Sights and Insights
Devotion for Sept. 21, 2021
Passing along, Jesus saw a man at his work collecting taxes. His name was Matthew. Jesus said, “Come along with me.” Matthew stood up and followed him.Later when Jesus was eating supper at Matthew’s house with his close followers, a lot of disreputable characters came and joined them. When the Pharisees saw him keeping this kind of company, they had a fit, and lit into Jesus’ followers. “What kind of example is this from your Teacher, acting cozy with crooks and misfits?” – Matthew 9:9-11 (The Message)
Today is the feast day for St. Matthew, Apostle and Evangelist. It is the day of the church year when Matthew is remembered and honored. As a congregation named after this disciple, it is worth remembering this day. More than that, it is worth reflecting on the particularities of Matthew’s ministry. Bearing the name of Matthew suggests that in some way the particular calling of our congregation was intended to reflect the ministry of its namesake. Of course we are engaged in the ministry of Christ, but within that ministry there are a variety of ways of being a disciple.
Matthew was one of the original Twelve Disciples, and is included in all four lists of apostles in the New Testament (Matt. 10:2-4, Mark 3:16-19, Luke 6:14-16), and Acts 1:13). Matthew 9:9 tells the call story of Matthew, identifying him as a tax collector. As with all of the Twelve, little is known with certainty about him beyond this. There are many traditions and conjectures, however. Most scholars believe he is also known as Levi, though it is far from certain. Tradition also credits him as the author of the Gospel of Matthew, but most scholars think this is unlikely. Nonetheless, I would suggest thinking of Matthew the Gospel-writer as part of the namesake legacy of the congregation.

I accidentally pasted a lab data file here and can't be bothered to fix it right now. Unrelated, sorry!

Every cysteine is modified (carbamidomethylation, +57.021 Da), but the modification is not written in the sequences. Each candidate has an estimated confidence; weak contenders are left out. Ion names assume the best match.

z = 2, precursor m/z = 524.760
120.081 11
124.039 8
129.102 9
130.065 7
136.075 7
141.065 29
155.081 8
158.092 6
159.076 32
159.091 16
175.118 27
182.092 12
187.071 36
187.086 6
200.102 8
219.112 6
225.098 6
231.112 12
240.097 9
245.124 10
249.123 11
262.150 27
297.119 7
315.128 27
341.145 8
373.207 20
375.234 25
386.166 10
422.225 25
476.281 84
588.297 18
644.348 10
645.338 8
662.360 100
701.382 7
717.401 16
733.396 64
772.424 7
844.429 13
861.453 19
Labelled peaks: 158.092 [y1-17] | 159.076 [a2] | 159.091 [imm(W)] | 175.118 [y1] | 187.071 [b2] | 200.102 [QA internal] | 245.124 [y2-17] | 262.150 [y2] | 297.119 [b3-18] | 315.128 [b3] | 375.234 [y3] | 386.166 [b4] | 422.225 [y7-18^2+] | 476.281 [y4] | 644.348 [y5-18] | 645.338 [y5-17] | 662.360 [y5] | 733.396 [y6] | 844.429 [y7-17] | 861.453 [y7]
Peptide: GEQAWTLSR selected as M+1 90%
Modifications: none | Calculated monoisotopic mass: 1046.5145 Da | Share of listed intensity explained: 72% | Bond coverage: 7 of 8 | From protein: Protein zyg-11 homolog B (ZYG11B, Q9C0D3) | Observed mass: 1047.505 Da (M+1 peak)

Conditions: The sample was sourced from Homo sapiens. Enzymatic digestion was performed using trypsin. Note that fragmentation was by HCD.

The Gospel of Matthew was likely written around 90 AD. The author was likely a second-generation Jewish Christian who was part of a prosperous urban Greek-speaking congregation that was persecuted to some degree by both the Gentile community and the Jewish community in the area. Antioch is considered to be the most likely candidate for a city that matches that profile. The author Matthew, then, was working to explain the gospel of Christ in a mixed context. He was well trained in Jewish traditions but working in a multi-cultural context that used Greek as a common language. He was aiming to hold onto the Jewish traditions that were central to Jesus’ life and ministry while making them accessible to the cosmopolitan world of the members of his church community. In this way, Matthew’s Gospel is very much a work of showing the ways in which the love of God known in Christ crosses boundaries.
For us, then, as part of St. Matthew Lutheran Church, we can see our work in terms of the evangelistic mission of making God’s love in Christ known in a multi-cultural and multi-religious context. We are called to be witnesses to the boundary-crossing love of God that we know in Christ, holding onto our traditions while also working to make the message accessible to the pluralistic world around us.